Ultimately, Tales From Topograhic Oceans is a very dense and stimulating experience. Yes had crafted compositions where the layers become apparent with each listening. Any attempt to describe the intricacies and interplay in words can do it no justice. Each piece reverberates within itself and resonates within the greater whole. Yes were fortunate to have had the creative freedom to produce this bold and innovative work — and we are fortunate that the  did.  [Mike Tiano]

The Parts
1st movement: Shrutis. The Revealing Science of God can be seen as an ever-opening flower in which simple truths emerge examining the complexities and magic of the past and how we should not forget the song that has been left to us to hear. The knowledge of God is a search, constant and clear.

2nd movement: Suritis. The Remembering. All our thoughts, impressions, knowledge, fears, have been developing for millions of years. What we can relate to is our own past, our own life, our own history. Here. It is especially Rick's keyboards which bring alive the ebb and flow and depth of our mind's eye: the topographic ocean. Hopefully we should appreciate that given points in time are not so significant as the nature of what is impressed on the mind, and how it is retained and used.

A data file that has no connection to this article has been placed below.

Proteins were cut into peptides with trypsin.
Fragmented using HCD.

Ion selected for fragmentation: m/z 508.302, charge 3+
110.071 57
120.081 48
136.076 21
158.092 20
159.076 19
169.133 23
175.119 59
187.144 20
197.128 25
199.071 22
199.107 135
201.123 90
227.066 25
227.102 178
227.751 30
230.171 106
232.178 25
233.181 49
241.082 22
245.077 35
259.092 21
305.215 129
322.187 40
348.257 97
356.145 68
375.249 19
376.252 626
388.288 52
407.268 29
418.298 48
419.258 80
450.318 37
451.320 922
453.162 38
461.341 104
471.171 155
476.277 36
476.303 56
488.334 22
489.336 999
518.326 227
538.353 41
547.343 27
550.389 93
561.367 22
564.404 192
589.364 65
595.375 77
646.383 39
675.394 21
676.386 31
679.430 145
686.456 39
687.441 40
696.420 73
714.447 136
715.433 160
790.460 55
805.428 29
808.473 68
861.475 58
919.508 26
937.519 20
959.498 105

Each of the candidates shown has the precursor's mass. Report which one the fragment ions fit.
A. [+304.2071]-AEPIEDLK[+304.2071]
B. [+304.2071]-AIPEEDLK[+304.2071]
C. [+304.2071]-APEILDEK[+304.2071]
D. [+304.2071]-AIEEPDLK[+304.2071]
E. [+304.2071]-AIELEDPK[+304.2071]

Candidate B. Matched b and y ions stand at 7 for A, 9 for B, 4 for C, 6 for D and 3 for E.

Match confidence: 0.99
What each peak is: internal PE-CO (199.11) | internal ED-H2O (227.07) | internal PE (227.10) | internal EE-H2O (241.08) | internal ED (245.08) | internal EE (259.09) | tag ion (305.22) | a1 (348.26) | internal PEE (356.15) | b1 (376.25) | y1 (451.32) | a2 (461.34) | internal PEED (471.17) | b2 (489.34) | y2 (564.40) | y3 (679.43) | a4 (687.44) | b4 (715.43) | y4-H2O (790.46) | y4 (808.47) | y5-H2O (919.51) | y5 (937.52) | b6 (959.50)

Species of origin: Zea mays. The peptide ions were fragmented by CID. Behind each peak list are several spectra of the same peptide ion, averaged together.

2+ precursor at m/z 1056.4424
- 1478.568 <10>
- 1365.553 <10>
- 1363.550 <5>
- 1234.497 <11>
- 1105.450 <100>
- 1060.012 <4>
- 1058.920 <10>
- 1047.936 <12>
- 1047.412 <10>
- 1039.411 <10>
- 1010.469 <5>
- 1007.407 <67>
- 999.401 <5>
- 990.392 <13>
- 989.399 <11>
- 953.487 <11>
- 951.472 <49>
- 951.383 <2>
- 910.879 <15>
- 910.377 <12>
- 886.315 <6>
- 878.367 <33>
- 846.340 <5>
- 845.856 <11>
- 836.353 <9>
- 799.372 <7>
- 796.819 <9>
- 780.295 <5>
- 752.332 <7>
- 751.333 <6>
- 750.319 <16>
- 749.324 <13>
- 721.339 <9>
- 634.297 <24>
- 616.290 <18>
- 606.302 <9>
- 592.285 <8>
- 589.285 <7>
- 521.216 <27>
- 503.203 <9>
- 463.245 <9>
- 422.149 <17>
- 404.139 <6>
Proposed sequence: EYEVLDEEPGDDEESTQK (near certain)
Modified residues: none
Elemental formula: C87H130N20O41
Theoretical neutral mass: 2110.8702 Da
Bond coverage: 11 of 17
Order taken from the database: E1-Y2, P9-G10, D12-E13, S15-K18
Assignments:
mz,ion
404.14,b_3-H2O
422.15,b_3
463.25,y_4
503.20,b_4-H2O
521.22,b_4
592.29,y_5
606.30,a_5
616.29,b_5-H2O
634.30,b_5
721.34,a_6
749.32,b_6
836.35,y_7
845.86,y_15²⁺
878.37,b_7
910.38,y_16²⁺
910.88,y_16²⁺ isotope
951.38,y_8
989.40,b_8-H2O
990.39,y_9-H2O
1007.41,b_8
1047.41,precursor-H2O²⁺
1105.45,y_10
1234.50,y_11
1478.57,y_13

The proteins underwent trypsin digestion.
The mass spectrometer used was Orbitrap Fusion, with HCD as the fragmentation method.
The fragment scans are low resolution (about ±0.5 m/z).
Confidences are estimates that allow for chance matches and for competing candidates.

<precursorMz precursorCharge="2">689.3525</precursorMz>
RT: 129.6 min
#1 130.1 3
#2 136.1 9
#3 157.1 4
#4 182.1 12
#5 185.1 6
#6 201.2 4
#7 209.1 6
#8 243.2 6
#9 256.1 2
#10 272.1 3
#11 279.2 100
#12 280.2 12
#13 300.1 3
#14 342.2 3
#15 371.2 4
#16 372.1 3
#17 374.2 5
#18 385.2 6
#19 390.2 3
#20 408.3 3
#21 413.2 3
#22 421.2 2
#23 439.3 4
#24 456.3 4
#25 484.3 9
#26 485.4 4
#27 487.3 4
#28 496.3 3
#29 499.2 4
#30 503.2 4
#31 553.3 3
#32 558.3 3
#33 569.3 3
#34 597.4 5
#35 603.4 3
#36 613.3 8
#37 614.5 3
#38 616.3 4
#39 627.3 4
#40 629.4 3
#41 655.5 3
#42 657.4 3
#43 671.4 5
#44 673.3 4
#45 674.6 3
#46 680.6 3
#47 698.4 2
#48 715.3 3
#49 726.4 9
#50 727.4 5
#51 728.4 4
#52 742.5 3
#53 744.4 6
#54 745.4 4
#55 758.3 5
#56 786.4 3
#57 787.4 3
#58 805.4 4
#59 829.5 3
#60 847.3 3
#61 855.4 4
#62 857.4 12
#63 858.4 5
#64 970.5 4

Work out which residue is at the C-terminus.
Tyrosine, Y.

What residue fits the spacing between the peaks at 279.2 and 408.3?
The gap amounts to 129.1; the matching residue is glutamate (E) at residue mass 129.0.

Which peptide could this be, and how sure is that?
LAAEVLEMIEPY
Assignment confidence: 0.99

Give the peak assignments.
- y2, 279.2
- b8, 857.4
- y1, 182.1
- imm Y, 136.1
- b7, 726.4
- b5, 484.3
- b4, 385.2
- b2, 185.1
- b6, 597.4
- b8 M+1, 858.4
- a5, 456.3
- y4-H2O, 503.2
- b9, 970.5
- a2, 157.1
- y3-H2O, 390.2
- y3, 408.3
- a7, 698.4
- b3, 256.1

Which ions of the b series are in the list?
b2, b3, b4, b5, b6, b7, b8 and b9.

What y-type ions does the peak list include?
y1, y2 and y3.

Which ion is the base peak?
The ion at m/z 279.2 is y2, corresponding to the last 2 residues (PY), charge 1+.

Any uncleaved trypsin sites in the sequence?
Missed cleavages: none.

3rd movement: Puranas. The Ancient probes still further into the past hevond the point of remembering. Here Steve's guitar is pivotal in sharpening reflection on the beauties and treasures of lost civilisations, Indian, Chinese, Central American, Atlantean. These and other peoples left an immense treasure of knowledge.

4th movement: Tantras. The Ritual. Seven notes of freedom to learn and to know the ritual of life, Life is a fight between sources of evil and pure live. Alan and Chris present and relay the struggle out of which comes a positive source. Nous sommes du soldi. We are of the sun. We can see.


The Album Cover
Roger Dean recalls the inspiration behind the cover art for Yes' Tales From Topographic Oceans